From the *Wall Street Journal*:

Infertility, defined as the inability to conceive after one year of unprotected sex, affects one in six couples of childbearing age in the U.S. In 40% of cases, the problem is with the man; in 40% it’s with the woman, and in 20%, something is amiss with both, say Zev Rosenwaks and Marc Goldstein, fertility experts at New York Presbyterian/Weill Cornell Medical College and co-authors of the 2010 book, “A Baby at Last!”

Probability is often confusing, but after running the numbers, I’m fairly certain this math is wrong. If we assume that infertility affects one in six couples, then 5/6 pairings are fertile. Assuming that people choose who they try to have children with independent of fertility, at least initially, and assuming the infertility can be equally due to either the man or the woman, the results follow quite clearly: only about 5% of cases of infertility are due to both members of the couple being infertile, while the other 95% of the time it’s either due to the man or woman only.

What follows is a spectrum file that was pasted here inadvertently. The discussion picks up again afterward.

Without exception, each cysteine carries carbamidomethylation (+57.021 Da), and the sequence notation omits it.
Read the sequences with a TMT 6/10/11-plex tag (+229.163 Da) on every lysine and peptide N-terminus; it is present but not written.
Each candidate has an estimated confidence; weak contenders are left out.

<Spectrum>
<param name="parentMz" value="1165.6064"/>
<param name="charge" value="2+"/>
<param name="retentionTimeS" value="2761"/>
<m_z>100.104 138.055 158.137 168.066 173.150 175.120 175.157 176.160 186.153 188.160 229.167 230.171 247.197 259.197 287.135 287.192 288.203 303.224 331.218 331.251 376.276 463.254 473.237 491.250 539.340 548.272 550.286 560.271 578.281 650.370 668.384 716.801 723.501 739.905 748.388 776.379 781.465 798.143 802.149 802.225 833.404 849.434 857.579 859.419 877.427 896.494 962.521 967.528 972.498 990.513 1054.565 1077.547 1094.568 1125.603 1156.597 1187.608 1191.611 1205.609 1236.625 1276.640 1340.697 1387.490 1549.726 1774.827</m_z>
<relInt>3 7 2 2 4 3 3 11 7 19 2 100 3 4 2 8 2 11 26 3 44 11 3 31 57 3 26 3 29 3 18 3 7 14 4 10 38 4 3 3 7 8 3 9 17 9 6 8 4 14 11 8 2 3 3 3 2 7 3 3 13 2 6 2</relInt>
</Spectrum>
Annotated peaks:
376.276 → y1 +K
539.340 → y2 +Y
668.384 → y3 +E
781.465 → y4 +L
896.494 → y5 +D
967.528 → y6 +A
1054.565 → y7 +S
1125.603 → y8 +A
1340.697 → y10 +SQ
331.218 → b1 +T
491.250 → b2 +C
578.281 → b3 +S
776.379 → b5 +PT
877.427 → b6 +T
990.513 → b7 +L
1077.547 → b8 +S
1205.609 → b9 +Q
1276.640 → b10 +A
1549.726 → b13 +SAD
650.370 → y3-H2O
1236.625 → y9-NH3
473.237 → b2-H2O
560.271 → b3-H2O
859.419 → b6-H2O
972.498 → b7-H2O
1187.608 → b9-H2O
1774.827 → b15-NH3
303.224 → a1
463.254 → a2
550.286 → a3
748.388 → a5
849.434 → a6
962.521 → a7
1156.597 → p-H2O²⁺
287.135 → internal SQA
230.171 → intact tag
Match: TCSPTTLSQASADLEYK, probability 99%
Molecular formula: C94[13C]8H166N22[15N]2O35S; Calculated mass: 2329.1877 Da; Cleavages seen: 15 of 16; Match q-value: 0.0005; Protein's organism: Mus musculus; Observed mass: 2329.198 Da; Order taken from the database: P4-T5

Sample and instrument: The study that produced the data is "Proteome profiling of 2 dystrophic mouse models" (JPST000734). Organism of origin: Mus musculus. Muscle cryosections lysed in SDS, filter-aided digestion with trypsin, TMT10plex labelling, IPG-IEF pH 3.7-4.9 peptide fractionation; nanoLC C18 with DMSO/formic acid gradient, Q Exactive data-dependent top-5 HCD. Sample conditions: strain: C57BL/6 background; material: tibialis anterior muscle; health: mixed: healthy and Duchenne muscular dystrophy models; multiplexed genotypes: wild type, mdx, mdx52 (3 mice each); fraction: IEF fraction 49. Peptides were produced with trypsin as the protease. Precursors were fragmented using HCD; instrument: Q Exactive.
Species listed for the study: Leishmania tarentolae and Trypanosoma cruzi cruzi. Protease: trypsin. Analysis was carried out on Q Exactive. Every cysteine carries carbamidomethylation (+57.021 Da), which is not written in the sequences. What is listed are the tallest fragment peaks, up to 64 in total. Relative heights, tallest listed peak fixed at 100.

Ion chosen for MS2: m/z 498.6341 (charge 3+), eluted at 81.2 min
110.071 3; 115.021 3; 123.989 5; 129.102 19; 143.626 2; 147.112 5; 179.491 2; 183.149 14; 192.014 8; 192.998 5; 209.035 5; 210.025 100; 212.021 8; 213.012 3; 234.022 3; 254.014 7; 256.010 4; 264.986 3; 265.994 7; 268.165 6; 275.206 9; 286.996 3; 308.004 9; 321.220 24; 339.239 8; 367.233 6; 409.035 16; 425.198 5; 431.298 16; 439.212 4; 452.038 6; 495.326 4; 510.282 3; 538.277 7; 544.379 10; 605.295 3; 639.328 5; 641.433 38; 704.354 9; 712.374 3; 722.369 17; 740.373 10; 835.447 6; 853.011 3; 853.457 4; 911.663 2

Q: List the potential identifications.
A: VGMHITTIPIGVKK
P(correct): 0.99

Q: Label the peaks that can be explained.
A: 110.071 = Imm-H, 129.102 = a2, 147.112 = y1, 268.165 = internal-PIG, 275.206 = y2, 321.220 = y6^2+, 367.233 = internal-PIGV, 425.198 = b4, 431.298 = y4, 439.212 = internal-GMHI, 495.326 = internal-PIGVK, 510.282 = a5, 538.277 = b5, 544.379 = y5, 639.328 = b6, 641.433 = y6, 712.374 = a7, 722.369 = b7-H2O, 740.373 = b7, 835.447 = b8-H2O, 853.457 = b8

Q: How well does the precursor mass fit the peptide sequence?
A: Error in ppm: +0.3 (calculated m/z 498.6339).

Anyone know how the WSJ numbers were calculated?

*How my calculations were done: if 5/6 pairings are fertile, this means that the square root of 5/6, or about 91%, of the population is fertile. Of those pairings then that result in infertility (that remaining 1/6), the ones that are due to both the man and woman being infertile are only (1-0.91)^2/(1/6), or about 5%.*

I think it is a selection bias problem.

A couple is only going to seek help if they can’t conceive. If an infertility problem in one partner simply makes conception unlikely, but the couple conceives despite it, then they won’t go to a specialist in the first place.

If both the man and the woman have fertility issues, they are much more likely to need and seek help, and so they would be overrepresented in the numbers.

So you’ve assumed that the events “problem is due to the man” and “problem is due to the woman” are independent. But they might not be – fertility problems are correlated with age, and ages of the members of a

couple tend to be close to each other. The effect of this is in the right direction: the WSJ arrive suggests that 10 percent of men and 10 percent of women have “something wrong”, so with random mating one percent of all couples should have something wrong with both of them. But the actual number is much higher, one out of thirty couples.

@ Joe B. I was viewing infertility as a binary condition, but you’re right that infertility might be a matter of conception simply being unlikely.

@ Michael Lugo Agreed. But without knowing more, I simply used an independence assumption.